we stood there quite taken by watching the moon rise. by feeling ourselves and our place on the planet shrink smaller and smaller. the bigger the moon got, the more we were humbled.
it’s not every night that you stop to watch the world as it works. this was no headline-stealing spectacle. no lunar eclipse. no once-in-a-zillion years sky show. this was your basic, every night, spectacular moon rise.
only, we stood there together. only, we watched. each one of us, in his and her very own way, we took in its story. we took in its power, its glory. the unshakable truth that there on the brink of the globe, night after night, there is a chunk of the heavens. and it glows.
it gives no warning, no warm-up. it goes from black to red spot to the thing that lights up the night. it hoists itself up out of the water. or whatever’s beyond. is that where God lives? is the moon hanging with God, before the show comes? are they whispering off in the wings?
i think that’s why maybe we got so quiet, watching the moon rise. you kind of think maybe you’re out there where God is. you half expect to turn and see some other footprint there in the sand. or feel a hand on your shoulder.
you kind of get goosebumps thinking these things.
i could only imagine the power that long, long ago those who kept watch of the moon felt, when the night turned from black to red ember to full-throttle glow.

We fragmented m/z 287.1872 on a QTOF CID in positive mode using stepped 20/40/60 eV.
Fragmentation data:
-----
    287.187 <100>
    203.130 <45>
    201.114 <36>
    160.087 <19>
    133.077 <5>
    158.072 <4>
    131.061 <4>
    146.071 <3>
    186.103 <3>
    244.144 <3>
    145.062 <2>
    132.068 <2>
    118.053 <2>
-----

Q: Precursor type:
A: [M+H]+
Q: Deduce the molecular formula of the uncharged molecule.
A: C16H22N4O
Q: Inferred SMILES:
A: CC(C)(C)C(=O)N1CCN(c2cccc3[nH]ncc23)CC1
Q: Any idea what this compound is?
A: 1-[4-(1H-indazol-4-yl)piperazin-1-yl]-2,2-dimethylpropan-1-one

we stayed and we watched till the moon perched quite high in the night sky. we gathered our cameras, and even our uneaten cookies. no one was hungry. someone was tired.
to stand at the edge of the planet, in the deep of a cool summer’s night. to take in the moon rise with the ones who you love. to think that maybe you’re out there where God walks at night.
seems like a mighty fine end to the summer of ‘007.
how will you mark the end? the end of the season that brings us the great gift of toes in the sand and moons without sweaters? have you watched the moon rise lately? not hang up there, tucked by the stars, but actually hoisting itself up out of the water, off the horizon? unlike the sun, which sends maidens of light to precede it, the moon comes all alone. no entourage in a moon rise. just the pure shining thing all by its lonesome. it’s part of what makes it so breathtaking. there it is, out of nowhere and nothing. a night light, keeping us out of the dark. hope you catch one, sometime soon….